Rome Shrugs Off Her Guilt

Why not the song of the triumphant celebrant
and let the defeated write out history
on sand or insect wings?

Then our singing will be a wave and a rough wind.

Why when we strip their fallen corpses
must we strip us of the roundness of our win
whispering as we sate the public treasuries
that dignity is in quiet mourning, not riotous din?

Then our feasting will be a drink that does not dull.

Why must the tribunate make
a dissentious poison out of the simple facts of state?
What do they hope to gain when they defy
senatorial consuls as if Etruscan Tarquinii?
How can they cry “respect for common men!”
then drive them to spit on happiness for the spectre of ‘appeal’
while at the gates the Volscians and the Aequians
press for murder with fire and steel?
Is it any wonder then that we turn to war for peace
like flocks might turn to a shepherd’s shears
to have a little respite from the richness of their fleece?

Then our sleep will be just like a babe’s is, ethereal and light.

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~ by Peter on February 17, 2008.

4 Responses to “Rome Shrugs Off Her Guilt”

  1. It sounds wonderful, full and flowing, oratorial in its rhythms. and with a style perfectly suited to its subject matter. All the historical references are beyond my limited education in the classics I’m afraid but I suspect the story has contemporary resonance. It really gathers momentum and energy too, from the quiter opening to the grand speech and landing softly in the last line. Very cool.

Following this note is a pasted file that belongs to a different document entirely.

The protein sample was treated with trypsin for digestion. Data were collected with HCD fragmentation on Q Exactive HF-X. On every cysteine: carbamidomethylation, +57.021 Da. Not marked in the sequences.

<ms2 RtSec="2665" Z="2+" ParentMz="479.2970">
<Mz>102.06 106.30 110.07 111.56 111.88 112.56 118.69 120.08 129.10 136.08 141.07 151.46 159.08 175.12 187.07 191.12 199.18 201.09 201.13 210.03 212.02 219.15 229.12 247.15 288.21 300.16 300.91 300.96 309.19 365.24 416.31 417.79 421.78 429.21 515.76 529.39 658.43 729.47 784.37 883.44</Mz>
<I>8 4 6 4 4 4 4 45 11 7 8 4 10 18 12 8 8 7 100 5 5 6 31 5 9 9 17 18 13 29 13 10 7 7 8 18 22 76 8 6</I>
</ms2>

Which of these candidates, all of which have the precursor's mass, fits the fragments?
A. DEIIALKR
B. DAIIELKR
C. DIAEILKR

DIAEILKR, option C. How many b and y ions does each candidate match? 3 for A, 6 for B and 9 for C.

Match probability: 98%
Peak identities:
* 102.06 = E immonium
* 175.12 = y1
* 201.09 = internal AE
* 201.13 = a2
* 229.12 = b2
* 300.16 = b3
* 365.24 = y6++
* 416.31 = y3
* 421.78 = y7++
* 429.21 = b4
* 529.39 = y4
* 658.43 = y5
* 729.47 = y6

2. I am perplexed by the erudition, but the intelligence in this poem (which is beyond me), is nice to read. It is always a pleasure to become lost in clever words.

  3. Hey guys, thanks for the kind comments. I just read Livy’s The Early History of Rome and wanted to write something on it. A few words to help clarify things. . .

    After Rome got rid of her kings (the Tarquinii being the final despots to push the people over the edge) they established the office of the Consuls, two officials elected annually by the senate. When the divide between the Aristocracy and the Commons began to grow the people demanded that the office of the Tribunate be established to protect their rights (since the Consuls always came from the Patrician, or Noble class).

    Naturally, the Tribunes and the Consuls were always butting heads. The Tribunes would promote legislation distasteful to the Consuls, like the ability to appeal consular judgments. In order to distract the people from pushing such legislation the Consuls would often try to raise troops to fight Rome’s traditional enemies, the Volscians and the Aequians. The Tribunes would do all they could to resist such measures. Sometimes there were genuine threats, and with the Tribunes stubbornly frustrating the raising of troops the enemies would make it to the city gates.

    For a long time in Rome it seemed that the only time the city as a community could find any harmony was when it was warring with its neighbors.

  4. Well that does seem to have contemporary resonances. The poem has such great technique, it’s enjoyable without knowing, but knowing helps to see its context. rage on, I say,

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